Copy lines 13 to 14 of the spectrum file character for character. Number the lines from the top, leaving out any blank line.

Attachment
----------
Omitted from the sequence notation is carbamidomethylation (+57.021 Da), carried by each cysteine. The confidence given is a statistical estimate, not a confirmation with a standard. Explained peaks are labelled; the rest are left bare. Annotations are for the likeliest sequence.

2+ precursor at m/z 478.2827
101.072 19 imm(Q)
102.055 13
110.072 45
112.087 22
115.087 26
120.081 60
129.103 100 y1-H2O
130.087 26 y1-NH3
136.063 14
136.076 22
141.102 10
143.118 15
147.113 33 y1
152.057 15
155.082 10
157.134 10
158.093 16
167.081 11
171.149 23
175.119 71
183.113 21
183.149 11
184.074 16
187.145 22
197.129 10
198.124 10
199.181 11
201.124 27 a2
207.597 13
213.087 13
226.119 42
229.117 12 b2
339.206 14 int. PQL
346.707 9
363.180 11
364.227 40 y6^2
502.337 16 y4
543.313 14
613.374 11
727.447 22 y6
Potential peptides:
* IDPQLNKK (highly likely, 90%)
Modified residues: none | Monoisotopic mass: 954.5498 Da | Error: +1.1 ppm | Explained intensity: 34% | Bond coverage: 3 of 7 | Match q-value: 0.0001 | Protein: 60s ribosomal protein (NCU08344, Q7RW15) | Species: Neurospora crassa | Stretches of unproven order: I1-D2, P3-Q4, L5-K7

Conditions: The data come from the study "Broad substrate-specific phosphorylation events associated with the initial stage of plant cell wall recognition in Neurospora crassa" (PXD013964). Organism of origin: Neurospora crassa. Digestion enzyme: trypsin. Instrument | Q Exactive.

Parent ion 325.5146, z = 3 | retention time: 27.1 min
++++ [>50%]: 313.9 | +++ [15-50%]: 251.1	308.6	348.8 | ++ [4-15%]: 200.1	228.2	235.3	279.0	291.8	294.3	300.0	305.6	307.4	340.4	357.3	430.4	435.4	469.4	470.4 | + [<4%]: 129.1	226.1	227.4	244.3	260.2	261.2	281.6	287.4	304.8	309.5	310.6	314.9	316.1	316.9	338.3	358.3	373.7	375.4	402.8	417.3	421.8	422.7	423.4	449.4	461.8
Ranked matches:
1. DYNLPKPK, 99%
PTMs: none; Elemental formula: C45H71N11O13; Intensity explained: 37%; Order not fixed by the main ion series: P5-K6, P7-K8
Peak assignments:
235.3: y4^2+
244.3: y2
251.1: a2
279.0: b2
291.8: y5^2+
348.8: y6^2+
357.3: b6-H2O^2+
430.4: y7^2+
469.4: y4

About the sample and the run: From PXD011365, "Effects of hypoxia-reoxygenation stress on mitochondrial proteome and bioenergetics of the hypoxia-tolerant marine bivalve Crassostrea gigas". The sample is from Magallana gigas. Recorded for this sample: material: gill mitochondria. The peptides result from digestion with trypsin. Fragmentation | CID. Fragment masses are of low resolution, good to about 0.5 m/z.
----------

141.102 10
143.118 15